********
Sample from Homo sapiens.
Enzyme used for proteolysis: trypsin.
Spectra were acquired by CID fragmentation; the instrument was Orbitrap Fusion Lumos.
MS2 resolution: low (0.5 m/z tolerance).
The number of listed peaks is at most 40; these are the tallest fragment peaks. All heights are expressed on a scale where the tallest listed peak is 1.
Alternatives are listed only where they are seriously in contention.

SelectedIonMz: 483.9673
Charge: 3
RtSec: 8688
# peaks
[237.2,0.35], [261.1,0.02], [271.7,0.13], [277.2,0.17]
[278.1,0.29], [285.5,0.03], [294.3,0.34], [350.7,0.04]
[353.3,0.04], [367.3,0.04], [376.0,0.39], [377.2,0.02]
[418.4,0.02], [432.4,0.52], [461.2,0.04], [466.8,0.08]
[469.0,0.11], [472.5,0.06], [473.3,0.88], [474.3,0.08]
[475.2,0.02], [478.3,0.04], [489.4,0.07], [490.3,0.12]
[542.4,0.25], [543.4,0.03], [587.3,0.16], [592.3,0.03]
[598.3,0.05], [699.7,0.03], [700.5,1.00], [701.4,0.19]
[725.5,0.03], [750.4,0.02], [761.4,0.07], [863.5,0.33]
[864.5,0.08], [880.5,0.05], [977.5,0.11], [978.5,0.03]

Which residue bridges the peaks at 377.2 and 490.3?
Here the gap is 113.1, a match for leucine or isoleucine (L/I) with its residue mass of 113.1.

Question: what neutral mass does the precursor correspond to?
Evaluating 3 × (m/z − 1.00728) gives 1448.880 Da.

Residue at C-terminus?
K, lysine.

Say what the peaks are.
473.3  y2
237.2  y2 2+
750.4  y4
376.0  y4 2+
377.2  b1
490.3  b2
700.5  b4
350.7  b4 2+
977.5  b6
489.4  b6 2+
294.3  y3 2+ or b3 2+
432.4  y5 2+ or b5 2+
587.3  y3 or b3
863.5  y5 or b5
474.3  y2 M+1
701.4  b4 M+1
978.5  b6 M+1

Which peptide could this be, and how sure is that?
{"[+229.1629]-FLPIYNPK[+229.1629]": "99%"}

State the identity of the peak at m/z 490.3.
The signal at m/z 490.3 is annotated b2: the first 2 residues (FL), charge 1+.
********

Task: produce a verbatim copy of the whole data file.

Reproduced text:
Sample from Homo sapiens.
Enzyme used for proteolysis: trypsin.
Spectra were acquired by CID fragmentation; the instrument was Orbitrap Fusion Lumos.
MS2 resolution: low (0.5 m/z tolerance).
The number of listed peaks is at most 40; these are the tallest fragment peaks. All heights are expressed on a scale where the tallest listed peak is 1.
Alternatives are listed only where they are seriously in contention.

SelectedIonMz: 483.9673
Charge: 3
RtSec: 8688
# peaks
[237.2,0.35], [261.1,0.02], [271.7,0.13], [277.2,0.17]
[278.1,0.29], [285.5,0.03], [294.3,0.34], [350.7,0.04]
[353.3,0.04], [367.3,0.04], [376.0,0.39], [377.2,0.02]
[418.4,0.02], [432.4,0.52], [461.2,0.04], [466.8,0.08]
[469.0,0.11], [472.5,0.06], [473.3,0.88], [474.3,0.08]
[475.2,0.02], [478.3,0.04], [489.4,0.07], [490.3,0.12]
[542.4,0.25], [543.4,0.03], [587.3,0.16], [592.3,0.03]
[598.3,0.05], [699.7,0.03], [700.5,1.00], [701.4,0.19]
[725.5,0.03], [750.4,0.02], [761.4,0.07], [863.5,0.33]
[864.5,0.08], [880.5,0.05], [977.5,0.11], [978.5,0.03]

Which residue bridges the peaks at 377.2 and 490.3?
Here the gap is 113.1, a match for leucine or isoleucine (L/I) with its residue mass of 113.1.

Question: what neutral mass does the precursor correspond to?
Evaluating 3 × (m/z − 1.00728) gives 1448.880 Da.

Residue at C-terminus?
K, lysine.

Say what the peaks are.
473.3  y2
237.2  y2 2+
750.4  y4
376.0  y4 2+
377.2  b1
490.3  b2
700.5  b4
350.7  b4 2+
977.5  b6
489.4  b6 2+
294.3  y3 2+ or b3 2+
432.4  y5 2+ or b5 2+
587.3  y3 or b3
863.5  y5 or b5
474.3  y2 M+1
701.4  b4 M+1
978.5  b6 M+1

Which peptide could this be, and how sure is that?
{"[+229.1629]-FLPIYNPK[+229.1629]": "99%"}

State the identity of the peak at m/z 490.3.
The signal at m/z 490.3 is annotated b2: the first 2 residues (FL), charge 1+.